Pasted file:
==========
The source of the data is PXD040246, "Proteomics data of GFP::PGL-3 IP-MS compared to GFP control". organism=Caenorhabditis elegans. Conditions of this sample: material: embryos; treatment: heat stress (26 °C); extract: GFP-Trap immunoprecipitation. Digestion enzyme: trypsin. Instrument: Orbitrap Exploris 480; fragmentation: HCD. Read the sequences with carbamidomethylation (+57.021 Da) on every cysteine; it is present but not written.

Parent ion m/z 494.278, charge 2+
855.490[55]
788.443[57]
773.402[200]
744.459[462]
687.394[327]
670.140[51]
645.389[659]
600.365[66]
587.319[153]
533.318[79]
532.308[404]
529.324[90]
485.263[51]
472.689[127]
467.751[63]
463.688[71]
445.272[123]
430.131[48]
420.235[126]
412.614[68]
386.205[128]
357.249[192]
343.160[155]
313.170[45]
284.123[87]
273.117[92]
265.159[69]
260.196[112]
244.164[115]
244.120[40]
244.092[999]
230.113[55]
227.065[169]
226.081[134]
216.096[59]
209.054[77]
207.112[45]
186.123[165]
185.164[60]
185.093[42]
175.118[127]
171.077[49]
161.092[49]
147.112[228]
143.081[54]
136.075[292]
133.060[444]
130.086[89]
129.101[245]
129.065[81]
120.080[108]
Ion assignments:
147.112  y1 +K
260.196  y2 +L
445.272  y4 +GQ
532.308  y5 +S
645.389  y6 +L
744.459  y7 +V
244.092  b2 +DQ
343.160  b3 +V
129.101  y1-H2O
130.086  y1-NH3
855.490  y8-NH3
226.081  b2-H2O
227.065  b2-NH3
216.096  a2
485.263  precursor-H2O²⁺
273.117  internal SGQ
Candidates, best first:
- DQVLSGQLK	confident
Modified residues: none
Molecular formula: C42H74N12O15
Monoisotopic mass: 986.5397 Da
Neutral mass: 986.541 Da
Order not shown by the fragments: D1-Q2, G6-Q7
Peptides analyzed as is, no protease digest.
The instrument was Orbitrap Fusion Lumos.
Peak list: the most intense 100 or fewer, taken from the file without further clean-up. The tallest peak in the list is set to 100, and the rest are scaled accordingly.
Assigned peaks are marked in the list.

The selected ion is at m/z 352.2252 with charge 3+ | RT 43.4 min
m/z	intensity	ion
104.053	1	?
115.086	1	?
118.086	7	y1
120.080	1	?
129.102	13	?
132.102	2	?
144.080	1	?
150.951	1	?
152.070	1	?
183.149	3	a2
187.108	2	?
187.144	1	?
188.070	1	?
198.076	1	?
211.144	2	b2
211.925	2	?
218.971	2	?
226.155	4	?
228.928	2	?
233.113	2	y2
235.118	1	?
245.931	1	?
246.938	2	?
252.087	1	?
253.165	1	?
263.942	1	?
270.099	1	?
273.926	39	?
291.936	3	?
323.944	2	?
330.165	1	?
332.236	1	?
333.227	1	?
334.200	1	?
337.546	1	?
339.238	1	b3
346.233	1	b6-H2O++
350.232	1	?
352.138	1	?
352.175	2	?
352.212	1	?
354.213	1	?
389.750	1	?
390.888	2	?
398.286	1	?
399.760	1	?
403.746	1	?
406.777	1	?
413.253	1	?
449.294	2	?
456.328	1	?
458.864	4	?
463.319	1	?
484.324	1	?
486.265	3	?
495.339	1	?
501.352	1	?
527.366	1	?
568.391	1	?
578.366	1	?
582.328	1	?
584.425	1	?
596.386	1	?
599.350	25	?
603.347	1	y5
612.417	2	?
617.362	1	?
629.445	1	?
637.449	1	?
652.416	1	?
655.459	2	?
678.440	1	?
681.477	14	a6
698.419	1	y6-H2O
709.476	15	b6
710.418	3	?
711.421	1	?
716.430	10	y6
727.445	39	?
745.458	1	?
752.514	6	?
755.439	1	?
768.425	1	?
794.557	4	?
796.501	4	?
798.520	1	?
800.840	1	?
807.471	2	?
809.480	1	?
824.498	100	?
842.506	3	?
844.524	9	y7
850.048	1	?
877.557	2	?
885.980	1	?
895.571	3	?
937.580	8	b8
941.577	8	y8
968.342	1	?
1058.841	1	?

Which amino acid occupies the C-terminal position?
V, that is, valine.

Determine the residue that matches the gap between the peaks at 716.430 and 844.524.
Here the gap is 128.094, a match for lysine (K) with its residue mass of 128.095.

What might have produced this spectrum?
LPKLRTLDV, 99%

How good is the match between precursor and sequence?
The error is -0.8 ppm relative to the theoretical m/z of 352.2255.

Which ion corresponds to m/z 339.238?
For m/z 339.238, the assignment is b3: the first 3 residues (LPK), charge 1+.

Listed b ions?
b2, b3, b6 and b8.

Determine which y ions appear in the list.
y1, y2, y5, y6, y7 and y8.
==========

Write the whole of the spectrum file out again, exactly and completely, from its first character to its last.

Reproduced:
The source of the data is PXD040246, "Proteomics data of GFP::PGL-3 IP-MS compared to GFP control". organism=Caenorhabditis elegans. Conditions of this sample: material: embryos; treatment: heat stress (26 °C); extract: GFP-Trap immunoprecipitation. Digestion enzyme: trypsin. Instrument: Orbitrap Exploris 480; fragmentation: HCD. Read the sequences with carbamidomethylation (+57.021 Da) on every cysteine; it is present but not written.

Parent ion m/z 494.278, charge 2+
855.490[55]
788.443[57]
773.402[200]
744.459[462]
687.394[327]
670.140[51]
645.389[659]
600.365[66]
587.319[153]
533.318[79]
532.308[404]
529.324[90]
485.263[51]
472.689[127]
467.751[63]
463.688[71]
445.272[123]
430.131[48]
420.235[126]
412.614[68]
386.205[128]
357.249[192]
343.160[155]
313.170[45]
284.123[87]
273.117[92]
265.159[69]
260.196[112]
244.164[115]
244.120[40]
244.092[999]
230.113[55]
227.065[169]
226.081[134]
216.096[59]
209.054[77]
207.112[45]
186.123[165]
185.164[60]
185.093[42]
175.118[127]
171.077[49]
161.092[49]
147.112[228]
143.081[54]
136.075[292]
133.060[444]
130.086[89]
129.101[245]
129.065[81]
120.080[108]
Ion assignments:
147.112  y1 +K
260.196  y2 +L
445.272  y4 +GQ
532.308  y5 +S
645.389  y6 +L
744.459  y7 +V
244.092  b2 +DQ
343.160  b3 +V
129.101  y1-H2O
130.086  y1-NH3
855.490  y8-NH3
226.081  b2-H2O
227.065  b2-NH3
216.096  a2
485.263  precursor-H2O²⁺
273.117  internal SGQ
Candidates, best first:
- DQVLSGQLK	confident
Modified residues: none
Molecular formula: C42H74N12O15
Monoisotopic mass: 986.5397 Da
Neutral mass: 986.541 Da
Order not shown by the fragments: D1-Q2, G6-Q7
Peptides analyzed as is, no protease digest.
The instrument was Orbitrap Fusion Lumos.
Peak list: the most intense 100 or fewer, taken from the file without further clean-up. The tallest peak in the list is set to 100, and the rest are scaled accordingly.
Assigned peaks are marked in the list.

The selected ion is at m/z 352.2252 with charge 3+ | RT 43.4 min
m/z	intensity	ion
104.053	1	?
115.086	1	?
118.086	7	y1
120.080	1	?
129.102	13	?
132.102	2	?
144.080	1	?
150.951	1	?
152.070	1	?
183.149	3	a2
187.108	2	?
187.144	1	?
188.070	1	?
198.076	1	?
211.144	2	b2
211.925	2	?
218.971	2	?
226.155	4	?
228.928	2	?
233.113	2	y2
235.118	1	?
245.931	1	?
246.938	2	?
252.087	1	?
253.165	1	?
263.942	1	?
270.099	1	?
273.926	39	?
291.936	3	?
323.944	2	?
330.165	1	?
332.236	1	?
333.227	1	?
334.200	1	?
337.546	1	?
339.238	1	b3
346.233	1	b6-H2O++
350.232	1	?
352.138	1	?
352.175	2	?
352.212	1	?
354.213	1	?
389.750	1	?
390.888	2	?
398.286	1	?
399.760	1	?
403.746	1	?
406.777	1	?
413.253	1	?
449.294	2	?
456.328	1	?
458.864	4	?
463.319	1	?
484.324	1	?
486.265	3	?
495.339	1	?
501.352	1	?
527.366	1	?
568.391	1	?
578.366	1	?
582.328	1	?
584.425	1	?
596.386	1	?
599.350	25	?
603.347	1	y5
612.417	2	?
617.362	1	?
629.445	1	?
637.449	1	?
652.416	1	?
655.459	2	?
678.440	1	?
681.477	14	a6
698.419	1	y6-H2O
709.476	15	b6
710.418	3	?
711.421	1	?
716.430	10	y6
727.445	39	?
745.458	1	?
752.514	6	?
755.439	1	?
768.425	1	?
794.557	4	?
796.501	4	?
798.520	1	?
800.840	1	?
807.471	2	?
809.480	1	?
824.498	100	?
842.506	3	?
844.524	9	y7
850.048	1	?
877.557	2	?
885.980	1	?
895.571	3	?
937.580	8	b8
941.577	8	y8
968.342	1	?
1058.841	1	?

Which amino acid occupies the C-terminal position?
V, that is, valine.

Determine the residue that matches the gap between the peaks at 716.430 and 844.524.
Here the gap is 128.094, a match for lysine (K) with its residue mass of 128.095.

What might have produced this spectrum?
LPKLRTLDV, 99%

How good is the match between precursor and sequence?
The error is -0.8 ppm relative to the theoretical m/z of 352.2255.

Which ion corresponds to m/z 339.238?
For m/z 339.238, the assignment is b3: the first 3 residues (LPK), charge 1+.

Listed b ions?
b2, b3, b6 and b8.

Determine which y ions appear in the list.
y1, y2, y5, y6, y7 and y8.